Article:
Despite the 1954 ruling for desegregation following the landmark case of Brown v. the Board, American schools continue to be racially divided at alarmingly high rates. According to research conducted by the Civil Rights Project, levels of segregation for black and Latino students have been steadily increasing since the 1980's (Orfield & Lee, 2005). At my high school I was one of many racial minorities representing the bulk of the student body; our school was located in an underclass, poor area. Given this, it is fair to say that I and other students at Lanier High were discriminated against based not only on our race, but also due to our social class and place of residence. As a result of our segregated living conditions, we were forced to attend a school with substandard educational and environmental surroundings. Indeed, statistics maintain that more than 60% of black and Latino students attend high poverty schools, compared with a mere 18% of whites (Orfield & Lee, 2005).
High school represents some of the most formative years for the social and intellectual development of a young adult. Both the socialization and education of young people during this time are an integral part of the maturation process. My high school experience was no exception to the rule in this respect the events that took place during this time have had a large impact on who I am today. Furthermore, in hindsight, what stands out most for me are the consequences of discrimination I dealt with on a daily basis. Surprisingly, these consequences have had both positive and negative effects on my life.
[...] (1993). American apartheid: Segregation and the making of the underclass. Cambridge, MA: Harvard University Press. Orfield, G., & Lee, C. (2005). Why segregation matters: Poverty and educational inequality. The Civil Rights Project. Cambridge, MA: Harvard University Press. [...]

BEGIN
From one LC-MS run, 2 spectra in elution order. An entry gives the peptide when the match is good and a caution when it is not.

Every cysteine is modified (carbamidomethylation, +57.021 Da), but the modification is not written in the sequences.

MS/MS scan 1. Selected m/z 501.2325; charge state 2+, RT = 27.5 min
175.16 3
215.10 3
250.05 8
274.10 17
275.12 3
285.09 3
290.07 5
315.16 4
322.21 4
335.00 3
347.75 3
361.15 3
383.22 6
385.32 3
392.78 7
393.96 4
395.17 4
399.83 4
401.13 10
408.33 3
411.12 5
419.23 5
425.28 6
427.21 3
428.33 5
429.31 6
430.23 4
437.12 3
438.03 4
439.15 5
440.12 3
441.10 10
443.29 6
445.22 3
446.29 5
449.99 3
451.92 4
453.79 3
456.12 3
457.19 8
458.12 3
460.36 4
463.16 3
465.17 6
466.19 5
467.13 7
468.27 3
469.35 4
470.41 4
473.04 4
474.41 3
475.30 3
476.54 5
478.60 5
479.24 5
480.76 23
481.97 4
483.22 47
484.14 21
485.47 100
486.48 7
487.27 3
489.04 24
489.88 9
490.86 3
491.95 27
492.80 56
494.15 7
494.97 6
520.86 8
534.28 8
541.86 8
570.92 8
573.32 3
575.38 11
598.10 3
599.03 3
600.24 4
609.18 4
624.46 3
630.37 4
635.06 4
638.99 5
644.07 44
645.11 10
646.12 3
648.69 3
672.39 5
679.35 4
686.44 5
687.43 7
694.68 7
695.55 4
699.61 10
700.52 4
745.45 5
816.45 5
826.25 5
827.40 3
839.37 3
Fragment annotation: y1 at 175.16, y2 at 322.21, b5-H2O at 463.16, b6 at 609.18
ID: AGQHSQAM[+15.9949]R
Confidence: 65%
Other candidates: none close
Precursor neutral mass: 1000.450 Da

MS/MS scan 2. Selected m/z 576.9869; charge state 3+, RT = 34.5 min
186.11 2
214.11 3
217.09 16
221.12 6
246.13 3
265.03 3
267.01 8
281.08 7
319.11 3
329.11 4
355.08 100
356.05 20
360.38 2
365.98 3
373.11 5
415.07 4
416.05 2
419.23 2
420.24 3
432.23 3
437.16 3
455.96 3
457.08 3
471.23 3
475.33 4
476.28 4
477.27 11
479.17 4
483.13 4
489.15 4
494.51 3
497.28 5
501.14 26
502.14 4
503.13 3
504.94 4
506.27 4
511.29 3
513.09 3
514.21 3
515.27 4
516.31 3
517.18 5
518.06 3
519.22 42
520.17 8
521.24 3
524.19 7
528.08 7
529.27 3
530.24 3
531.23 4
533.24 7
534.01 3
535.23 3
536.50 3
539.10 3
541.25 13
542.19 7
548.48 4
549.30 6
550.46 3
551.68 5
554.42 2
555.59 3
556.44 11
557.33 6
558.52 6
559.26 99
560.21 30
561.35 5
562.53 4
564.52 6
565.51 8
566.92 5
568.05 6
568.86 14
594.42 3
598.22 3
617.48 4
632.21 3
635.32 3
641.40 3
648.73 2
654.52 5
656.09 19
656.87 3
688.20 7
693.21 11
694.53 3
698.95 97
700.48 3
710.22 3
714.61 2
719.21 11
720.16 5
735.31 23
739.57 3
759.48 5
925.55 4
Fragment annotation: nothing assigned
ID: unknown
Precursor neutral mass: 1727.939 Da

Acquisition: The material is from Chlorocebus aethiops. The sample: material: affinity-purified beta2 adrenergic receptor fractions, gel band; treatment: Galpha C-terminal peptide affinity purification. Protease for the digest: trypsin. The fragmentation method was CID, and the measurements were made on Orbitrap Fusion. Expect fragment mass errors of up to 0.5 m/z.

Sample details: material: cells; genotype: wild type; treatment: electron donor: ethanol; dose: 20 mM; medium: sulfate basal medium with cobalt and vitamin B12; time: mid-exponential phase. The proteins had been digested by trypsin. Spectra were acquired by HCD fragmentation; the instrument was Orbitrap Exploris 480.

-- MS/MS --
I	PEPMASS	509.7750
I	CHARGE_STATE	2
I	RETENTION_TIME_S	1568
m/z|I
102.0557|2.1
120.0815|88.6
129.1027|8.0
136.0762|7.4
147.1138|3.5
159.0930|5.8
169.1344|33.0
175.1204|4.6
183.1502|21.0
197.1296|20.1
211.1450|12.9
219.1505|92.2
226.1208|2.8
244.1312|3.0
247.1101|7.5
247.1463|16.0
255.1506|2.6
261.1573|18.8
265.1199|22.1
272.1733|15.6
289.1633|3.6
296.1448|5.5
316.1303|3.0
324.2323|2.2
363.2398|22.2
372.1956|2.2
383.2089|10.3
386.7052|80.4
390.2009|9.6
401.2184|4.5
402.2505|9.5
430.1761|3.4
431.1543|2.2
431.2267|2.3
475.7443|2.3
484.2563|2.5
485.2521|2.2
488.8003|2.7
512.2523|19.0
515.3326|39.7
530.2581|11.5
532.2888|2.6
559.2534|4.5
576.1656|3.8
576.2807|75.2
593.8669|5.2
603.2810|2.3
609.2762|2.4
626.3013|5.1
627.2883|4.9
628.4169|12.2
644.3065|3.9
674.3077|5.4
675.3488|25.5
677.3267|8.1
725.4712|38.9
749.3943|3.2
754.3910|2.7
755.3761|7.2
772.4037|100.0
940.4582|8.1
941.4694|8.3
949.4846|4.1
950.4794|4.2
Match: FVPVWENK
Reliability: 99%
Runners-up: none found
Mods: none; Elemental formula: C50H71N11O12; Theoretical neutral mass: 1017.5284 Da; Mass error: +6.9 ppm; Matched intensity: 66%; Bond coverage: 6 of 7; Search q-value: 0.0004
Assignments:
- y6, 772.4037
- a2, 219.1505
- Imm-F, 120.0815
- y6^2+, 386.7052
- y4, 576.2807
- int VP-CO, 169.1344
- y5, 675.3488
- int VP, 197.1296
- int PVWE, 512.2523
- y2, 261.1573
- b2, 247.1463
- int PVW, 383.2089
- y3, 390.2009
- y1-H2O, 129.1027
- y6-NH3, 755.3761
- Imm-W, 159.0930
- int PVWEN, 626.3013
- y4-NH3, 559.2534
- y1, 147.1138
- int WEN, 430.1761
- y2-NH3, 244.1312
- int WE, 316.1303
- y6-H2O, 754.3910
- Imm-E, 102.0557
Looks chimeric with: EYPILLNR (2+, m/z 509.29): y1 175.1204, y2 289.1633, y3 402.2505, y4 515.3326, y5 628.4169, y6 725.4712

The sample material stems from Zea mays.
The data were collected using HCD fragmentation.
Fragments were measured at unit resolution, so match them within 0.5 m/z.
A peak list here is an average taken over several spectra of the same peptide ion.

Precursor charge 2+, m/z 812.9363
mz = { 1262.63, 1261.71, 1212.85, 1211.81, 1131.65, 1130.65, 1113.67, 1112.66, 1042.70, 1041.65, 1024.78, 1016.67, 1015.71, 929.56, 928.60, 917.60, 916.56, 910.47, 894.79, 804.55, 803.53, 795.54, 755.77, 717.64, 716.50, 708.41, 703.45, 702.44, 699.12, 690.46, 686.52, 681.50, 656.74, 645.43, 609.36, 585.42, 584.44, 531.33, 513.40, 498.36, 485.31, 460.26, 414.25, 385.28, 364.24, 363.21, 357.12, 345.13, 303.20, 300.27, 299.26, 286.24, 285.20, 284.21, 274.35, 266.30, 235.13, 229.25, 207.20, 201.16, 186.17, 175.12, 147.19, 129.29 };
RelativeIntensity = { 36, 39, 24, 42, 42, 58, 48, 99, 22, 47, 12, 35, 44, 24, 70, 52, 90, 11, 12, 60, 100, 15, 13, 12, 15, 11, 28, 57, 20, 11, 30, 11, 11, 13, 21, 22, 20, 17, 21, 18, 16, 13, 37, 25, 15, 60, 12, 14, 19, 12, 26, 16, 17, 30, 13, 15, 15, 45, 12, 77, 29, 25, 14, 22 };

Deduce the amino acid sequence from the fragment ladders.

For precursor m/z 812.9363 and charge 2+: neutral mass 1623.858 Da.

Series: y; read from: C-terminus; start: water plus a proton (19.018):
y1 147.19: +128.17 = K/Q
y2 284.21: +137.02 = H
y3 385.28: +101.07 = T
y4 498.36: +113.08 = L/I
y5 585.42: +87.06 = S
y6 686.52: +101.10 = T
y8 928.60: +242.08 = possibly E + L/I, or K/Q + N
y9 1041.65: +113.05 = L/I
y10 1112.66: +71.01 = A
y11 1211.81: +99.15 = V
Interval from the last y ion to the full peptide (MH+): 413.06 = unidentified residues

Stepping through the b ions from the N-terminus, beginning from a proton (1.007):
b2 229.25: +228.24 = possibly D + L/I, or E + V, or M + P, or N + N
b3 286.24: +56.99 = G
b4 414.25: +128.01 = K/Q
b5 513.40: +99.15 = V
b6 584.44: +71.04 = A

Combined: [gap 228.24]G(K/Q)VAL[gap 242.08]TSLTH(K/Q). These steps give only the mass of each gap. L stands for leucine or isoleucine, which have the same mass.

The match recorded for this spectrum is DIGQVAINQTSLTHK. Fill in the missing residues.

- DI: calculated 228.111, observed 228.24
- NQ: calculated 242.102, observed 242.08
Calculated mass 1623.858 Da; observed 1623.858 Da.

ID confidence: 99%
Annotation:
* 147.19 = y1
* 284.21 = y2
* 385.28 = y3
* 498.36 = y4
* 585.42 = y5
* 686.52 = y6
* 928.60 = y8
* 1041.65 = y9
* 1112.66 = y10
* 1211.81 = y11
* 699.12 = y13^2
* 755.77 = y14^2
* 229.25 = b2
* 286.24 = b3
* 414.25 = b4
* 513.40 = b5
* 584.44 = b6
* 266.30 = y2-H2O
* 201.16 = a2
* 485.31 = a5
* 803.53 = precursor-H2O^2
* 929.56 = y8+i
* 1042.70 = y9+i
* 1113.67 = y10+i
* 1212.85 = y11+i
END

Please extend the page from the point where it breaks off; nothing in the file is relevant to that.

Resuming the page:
[...] Civil rights activists have been exposing the injustices behind school segregation since the 1960's. Among the most detrimental of these is the substandard educational environment of schools attended by minorities. Teachers in low-income school districts are often under qualified and forced to teach subjects outside of their field (Orfield & Lee, 2005). As school funding is generated from local property tax, these schools often have less funds for high-tech teaching aids, such as overhead projectors and computers. During all four years of my high school career, both students and faculty were forced to comply with strict printing regulations due to decreased funds for paper. [...]
[...] Instead of targeting educational inequality as the cause of this decreased performance, political and social theorists have placed the blame on blacks themselves. Authors of The Bell Curve insist that the low performance of black students is a result of their inherently lower IQ. Their research is simply the most recent effort to characterize the black race as innately inferior to the white majority. Bibliography Hernstein, R.J., & Murray, C. (1994). The bell curve: Intelligence and class structure in american life. New York, NY: Free Press. Massey, D.S., & Denton, N.A. [...]
[...] Discrimination in schools: Race and social change Despite the 1954 ruling for desegregation following the landmark case of Brown v. the Board, American schools continue to be racially divided at alarmingly high rates. According to research conducted by the Civil Rights Project, levels of segregation for black and Latino students have been steadily increasing since the 1980's (Orfield & Lee, 2005). At my high school I was one of many racial minorities representing the bulk of the student body; our school was located in an underclass, poor area. [...]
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